In Ovo: Leiden Innovation for Poultry Welfare with Machine 'Ella'

| Gemeente Leiden

The poultry industry is a fast-growing and crucial sector that is important for the global protein supply. The Dutch company In Ovo, which can be found at the Leiden Bio Science Park, is playing an increasingly important role in this sector. Since its founding in 2011 by Will Stutterheim and Wouter Bruins, In Ovo has developed into a pioneer in improving poultry welfare, driven by the ambition to tackle ethical challenges within the sector. This way, the founders have come up with a solution to a long-standing problem within the poultry industry.

Social Disapproval and Innovative Solutions

The problem and one of the most pressing issues in the poultry industry is the fate of male chicks born in hatcheries. These chicks have no economic value because they cannot be used for egg production, and are therefore widely killed shortly after hatching. This fate affects as many as 6.5 billion male chicks every year, 300 million of which come from the European Union. Fortunately, steps have been taken in the right direction in recent years. Thus, social disapproval of this practice and awareness of the importance of poultry welfare have increased. As a result, the practice is already banned in countries such as Germany and France. In addition, more and more innovative discoveries are being made, including In Ovo's technology.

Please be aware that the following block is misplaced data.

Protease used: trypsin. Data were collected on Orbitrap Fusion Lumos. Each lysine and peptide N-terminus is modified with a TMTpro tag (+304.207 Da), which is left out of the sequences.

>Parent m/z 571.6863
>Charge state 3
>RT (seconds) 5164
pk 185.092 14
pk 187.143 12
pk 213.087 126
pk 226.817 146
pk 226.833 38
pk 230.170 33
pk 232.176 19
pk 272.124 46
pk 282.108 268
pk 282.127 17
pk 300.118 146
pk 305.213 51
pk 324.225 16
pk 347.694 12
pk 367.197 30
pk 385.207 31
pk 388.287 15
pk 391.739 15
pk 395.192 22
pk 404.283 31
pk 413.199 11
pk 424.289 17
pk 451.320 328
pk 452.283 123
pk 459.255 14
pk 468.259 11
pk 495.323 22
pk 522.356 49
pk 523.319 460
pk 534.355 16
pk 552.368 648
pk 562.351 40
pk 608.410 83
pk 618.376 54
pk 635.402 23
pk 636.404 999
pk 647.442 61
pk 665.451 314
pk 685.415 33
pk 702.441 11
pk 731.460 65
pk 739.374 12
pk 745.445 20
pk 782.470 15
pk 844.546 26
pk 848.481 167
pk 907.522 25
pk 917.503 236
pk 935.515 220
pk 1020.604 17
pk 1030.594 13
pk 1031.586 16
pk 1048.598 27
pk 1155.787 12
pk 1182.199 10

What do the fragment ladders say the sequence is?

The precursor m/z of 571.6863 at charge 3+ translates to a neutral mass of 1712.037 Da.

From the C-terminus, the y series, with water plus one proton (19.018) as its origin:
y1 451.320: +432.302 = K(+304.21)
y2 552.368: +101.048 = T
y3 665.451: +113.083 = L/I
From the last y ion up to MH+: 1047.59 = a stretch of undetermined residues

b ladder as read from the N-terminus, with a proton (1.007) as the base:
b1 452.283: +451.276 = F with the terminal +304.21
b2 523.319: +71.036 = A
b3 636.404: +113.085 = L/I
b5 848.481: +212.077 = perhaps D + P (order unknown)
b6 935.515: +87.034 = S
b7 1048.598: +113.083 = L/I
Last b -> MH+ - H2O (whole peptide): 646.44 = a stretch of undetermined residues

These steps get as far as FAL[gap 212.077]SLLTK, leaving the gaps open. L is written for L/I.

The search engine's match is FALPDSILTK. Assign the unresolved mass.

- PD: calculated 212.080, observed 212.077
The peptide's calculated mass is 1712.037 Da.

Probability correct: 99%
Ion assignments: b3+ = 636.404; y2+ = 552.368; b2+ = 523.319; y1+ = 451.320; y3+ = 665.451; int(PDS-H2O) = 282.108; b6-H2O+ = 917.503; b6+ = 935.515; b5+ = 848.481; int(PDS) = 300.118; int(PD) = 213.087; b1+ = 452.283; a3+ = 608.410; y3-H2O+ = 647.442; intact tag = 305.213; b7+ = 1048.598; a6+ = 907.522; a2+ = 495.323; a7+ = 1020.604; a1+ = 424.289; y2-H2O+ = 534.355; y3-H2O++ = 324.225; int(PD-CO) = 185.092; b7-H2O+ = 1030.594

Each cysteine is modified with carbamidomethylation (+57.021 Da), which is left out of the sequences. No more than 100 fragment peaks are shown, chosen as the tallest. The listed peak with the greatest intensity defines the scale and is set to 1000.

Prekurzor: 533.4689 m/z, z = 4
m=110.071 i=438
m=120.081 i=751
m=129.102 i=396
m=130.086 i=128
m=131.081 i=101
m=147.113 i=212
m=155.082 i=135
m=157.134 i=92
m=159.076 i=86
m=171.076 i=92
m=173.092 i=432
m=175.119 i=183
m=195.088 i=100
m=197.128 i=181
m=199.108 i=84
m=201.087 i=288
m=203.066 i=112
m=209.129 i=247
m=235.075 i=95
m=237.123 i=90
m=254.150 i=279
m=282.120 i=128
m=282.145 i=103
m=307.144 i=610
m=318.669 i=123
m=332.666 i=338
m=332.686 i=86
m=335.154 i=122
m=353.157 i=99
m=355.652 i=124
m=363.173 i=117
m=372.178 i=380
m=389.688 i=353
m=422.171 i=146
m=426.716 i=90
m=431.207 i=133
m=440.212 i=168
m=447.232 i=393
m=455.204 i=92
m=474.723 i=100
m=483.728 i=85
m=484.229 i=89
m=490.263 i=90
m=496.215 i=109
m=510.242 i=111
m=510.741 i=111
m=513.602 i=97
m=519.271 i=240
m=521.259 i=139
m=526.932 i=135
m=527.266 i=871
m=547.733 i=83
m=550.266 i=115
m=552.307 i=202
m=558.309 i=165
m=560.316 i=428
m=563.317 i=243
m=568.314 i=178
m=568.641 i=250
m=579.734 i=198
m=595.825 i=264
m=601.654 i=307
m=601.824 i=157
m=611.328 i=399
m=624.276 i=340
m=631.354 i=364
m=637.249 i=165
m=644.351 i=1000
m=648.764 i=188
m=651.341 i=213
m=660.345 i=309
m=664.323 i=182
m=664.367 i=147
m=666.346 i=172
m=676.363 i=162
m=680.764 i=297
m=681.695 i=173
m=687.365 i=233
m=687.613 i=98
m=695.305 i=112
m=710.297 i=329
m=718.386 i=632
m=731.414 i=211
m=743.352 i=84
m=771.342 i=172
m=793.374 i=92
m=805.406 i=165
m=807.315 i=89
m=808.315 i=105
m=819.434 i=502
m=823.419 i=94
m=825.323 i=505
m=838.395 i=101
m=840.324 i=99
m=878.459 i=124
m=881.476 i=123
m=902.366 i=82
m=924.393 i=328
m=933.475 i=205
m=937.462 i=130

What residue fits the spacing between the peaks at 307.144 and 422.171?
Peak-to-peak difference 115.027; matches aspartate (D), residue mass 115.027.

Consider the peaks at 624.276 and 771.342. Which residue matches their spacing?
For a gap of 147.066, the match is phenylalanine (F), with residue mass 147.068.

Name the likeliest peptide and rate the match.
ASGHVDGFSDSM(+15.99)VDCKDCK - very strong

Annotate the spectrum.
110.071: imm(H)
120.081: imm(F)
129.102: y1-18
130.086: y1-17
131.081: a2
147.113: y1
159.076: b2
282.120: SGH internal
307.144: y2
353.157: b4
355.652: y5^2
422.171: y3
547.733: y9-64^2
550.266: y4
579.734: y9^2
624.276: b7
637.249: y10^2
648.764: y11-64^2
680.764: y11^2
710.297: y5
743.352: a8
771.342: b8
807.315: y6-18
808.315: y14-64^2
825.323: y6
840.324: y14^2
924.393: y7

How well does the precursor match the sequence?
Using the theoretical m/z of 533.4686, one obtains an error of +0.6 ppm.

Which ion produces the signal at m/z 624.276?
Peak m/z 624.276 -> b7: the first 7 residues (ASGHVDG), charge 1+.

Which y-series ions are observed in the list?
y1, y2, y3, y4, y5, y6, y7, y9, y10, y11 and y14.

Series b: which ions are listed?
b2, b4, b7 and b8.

The Machine 'Ella'

What started as an idea at Leiden University has, after 12 years of research and development, been realized in the machine 'Ella'. This innovative machine can take samples from eggs on the ninth day of the incubation period to accurately determine their gender, even before they hatch. This is done at a very rapid pace so that the female eggs can be retained and the male eggs are removed from the incubation process. This technique prevents a lot of unnecessary suffering in poultry, with the ultimate goal of giving 5 billion animals a better life every year.

The introduction of the machine 'Ella' not only marks an important step forward in promoting poultry welfare but also illustrates the potential of technological innovation to address ethical dilemmas within the industry. By integrating advanced technologies, we can not only improve conditions for animals but also strengthen the efficiency and sustainability of the poultry sector.